The people of the Klamath Basin did everything right.
After years of acrimonious lawsuits, public denunciations and millions of dollars spent fruitlessly on lobbyists, the warring sides in what had become the nation's most contentious river basin decided a decade ago to do something unexpected: They negotiated. On one side were farmers (and later ranchers) at the top of the basin, who relied on the Klamath River's water for their fields and on power generated by four dams to run their irrigation pumps. On the other side, commercial fishermen and the basin's four Native American tribes deplored the dams and water diversions for decimating the Klamath's once-abundant salmon, the source of the fishermen's livelihood and the foundation of the tribes' culture and diet.
Over the next few years, negotiators met hundreds of times. They put in 80-hour weeks, driving five or six hours to attend meetings, often while struggling to run their far-from-lucrative businesses. It took them a year to build trust. What they learned, they said later, was that the presumed monsters across the negotiating table also cared about their families, the river and the land: They weren't so different after all.
The negotiations were helped along by basin citizens who acted with extraordinary courage, showing the way. In 2001, when the basin was smoldering with anger and hard-hit by drought, a Klamath Tribes of Oregon leader named Jeff Mitchell braved farmers' hostility as he knocked on their doors to tell them he commiserated with their water-scarce plight. Becky and Taylor Hyde stepped across the rancher-Native American divide by turning over trusteeship of their land to the tribe that had once occupied it. Steve Kandra, a farmer who sued the federal government for cutting off his water during the drought, withdrew the suit and worked with tribal members toward an agreement, despite the outrage of his fellow farmers. The spirit of compromise ended up jumbling so many allegiances that Greg Addington, the head of the Upper Klamath Basin farmers association, told me, “My friends are my enemies and my enemies are my friends.”
In 2008, when the negotiators announced a stunning agreement, the congressman who represents the Upper Basin, Greg Walden, singled out the negotiators' thoughtful grass-roots process for praise. After declaring that they “deserve a medal,” he said, “I've always felt the best and longest-lasting solution would come from the various parties in the basin working out a plan that made sense for all concerned.”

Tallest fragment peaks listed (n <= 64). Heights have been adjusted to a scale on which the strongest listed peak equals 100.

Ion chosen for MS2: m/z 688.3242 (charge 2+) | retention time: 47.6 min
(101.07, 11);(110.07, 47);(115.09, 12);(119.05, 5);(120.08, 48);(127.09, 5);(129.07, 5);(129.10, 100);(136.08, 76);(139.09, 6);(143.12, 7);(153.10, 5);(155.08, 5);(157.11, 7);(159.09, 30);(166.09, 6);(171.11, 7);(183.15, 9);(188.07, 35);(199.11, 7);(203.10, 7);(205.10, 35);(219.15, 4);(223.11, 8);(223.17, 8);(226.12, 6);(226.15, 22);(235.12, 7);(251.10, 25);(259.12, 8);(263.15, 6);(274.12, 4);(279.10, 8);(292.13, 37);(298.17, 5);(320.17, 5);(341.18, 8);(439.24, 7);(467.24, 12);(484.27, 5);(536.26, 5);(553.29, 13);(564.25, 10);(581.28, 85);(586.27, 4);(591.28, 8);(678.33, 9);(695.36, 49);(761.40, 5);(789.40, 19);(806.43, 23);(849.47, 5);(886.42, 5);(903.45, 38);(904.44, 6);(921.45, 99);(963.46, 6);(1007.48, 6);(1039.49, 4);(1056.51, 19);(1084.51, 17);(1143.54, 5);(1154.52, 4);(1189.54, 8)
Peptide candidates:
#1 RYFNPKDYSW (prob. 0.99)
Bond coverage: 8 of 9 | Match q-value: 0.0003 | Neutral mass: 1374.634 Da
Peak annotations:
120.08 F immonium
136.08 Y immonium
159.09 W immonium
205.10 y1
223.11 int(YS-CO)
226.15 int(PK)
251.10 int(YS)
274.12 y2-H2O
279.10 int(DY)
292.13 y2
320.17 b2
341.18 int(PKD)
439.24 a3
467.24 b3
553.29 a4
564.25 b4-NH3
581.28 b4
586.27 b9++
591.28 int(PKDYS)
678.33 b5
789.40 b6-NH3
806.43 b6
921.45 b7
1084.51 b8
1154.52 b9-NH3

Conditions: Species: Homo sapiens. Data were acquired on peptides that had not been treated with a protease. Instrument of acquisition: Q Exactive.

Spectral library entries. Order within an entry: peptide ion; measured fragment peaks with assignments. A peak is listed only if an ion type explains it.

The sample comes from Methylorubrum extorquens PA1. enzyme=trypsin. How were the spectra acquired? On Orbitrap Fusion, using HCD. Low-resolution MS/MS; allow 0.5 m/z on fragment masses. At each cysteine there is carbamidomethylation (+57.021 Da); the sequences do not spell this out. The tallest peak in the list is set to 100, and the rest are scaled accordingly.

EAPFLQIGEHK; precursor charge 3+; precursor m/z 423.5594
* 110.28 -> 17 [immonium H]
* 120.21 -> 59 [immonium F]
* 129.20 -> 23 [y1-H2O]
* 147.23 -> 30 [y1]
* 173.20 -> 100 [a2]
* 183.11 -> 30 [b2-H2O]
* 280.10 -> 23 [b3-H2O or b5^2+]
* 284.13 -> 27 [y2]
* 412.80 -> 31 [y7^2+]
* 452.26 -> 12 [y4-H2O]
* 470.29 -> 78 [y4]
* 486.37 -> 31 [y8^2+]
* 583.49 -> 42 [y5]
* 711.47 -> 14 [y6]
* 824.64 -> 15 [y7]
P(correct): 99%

The three pacts that eventually formed the Klamath Basin restoration agreement were equitable, scientifically grounded documents generated by local citizens. The farmers agreed to consume less water, even though that meant reducing crop acreage, in return for a water-supply minimum guaranteed except during droughts. Three of the Klamath's four tribal groups agreed to the continued diversion of some water to the farmers even though that could lower chances of salmon restoration. The farmers accepted dam removal in exchange for other kinds of energy. The dams' owner, a Berkshire Hathaway subsidiary named PacifiCorp, agreed to take down the dams as long as ratepayers and a California bond measure (approved last year) paid for the dismantling and the company was absolved of potential liabilities. Even the Upper Basin ranchers, once hostile to water restrictions and the last major holdouts to the agreement, signed on in 2014. They knew that if they didn't, they could expect water shut-offs that would doom their fields.
As it turns out, Walden, a tea party favorite, is now chairman of the National Republican Congressional Committee, which makes him the House's third-most powerful member. Given Republicans' views on federal power, you'd think he'd continue to support a bottom-up agreement like this, particularly since the majority of his constituents decided they needed it. But conservative orthodoxy holds that dam removal is never good — apparently even when, as in this case, the dams are antiquated, environmentally disastrous and privately owned, and when nearly every constituency in the community would benefit.
So here is what the basin got for doing everything right. After five years of struggle for congressional approval of the Klamath agreement, the four Democratic senators of California and Oregon introduced authorizing legislation in January. But this month, just ahead of a Dec. 31 deadline dissolving the agreement if it hasn't gained Congress' approval by then, Walden unveiled a draft House bill that will almost surely kill the deal. It omits dam removal — the agreement's centerpiece — and includes an unrelated provision to turn over 200,000 acres of federal timberland to two counties on the California-Oregon border. Given the new provision's controversial content and the timing of the House bill, Walden must have known it had no chance of passage. In essence, his move consigned the Klamath's “best and longest-lasting solution” to Washington's black hole.
The dams may eventually come down without congressional authorization, and some Klamath leaders say they'll try to devise other ways to preserve portions of the agreement. But the chronically poor basin will still suffer a grievous blow. River restoration funds won't be spent in the region, the river will continue to fester with toxic algae blooms and the salmon population will continue to suffer. And if drought conditions persist, as seems plausible, the Klamath Tribes of Oregon will reluctantly assert their senior water rights, turning off the ranchers' water.
Jacques Leslie is a former Los Angeles Times foreign correspondent and the author of "Deep Water: The Epic Struggle Over Dams, Displaced People, and the Environment," which won the J. Anthony Lukas Work-in-Progress Award.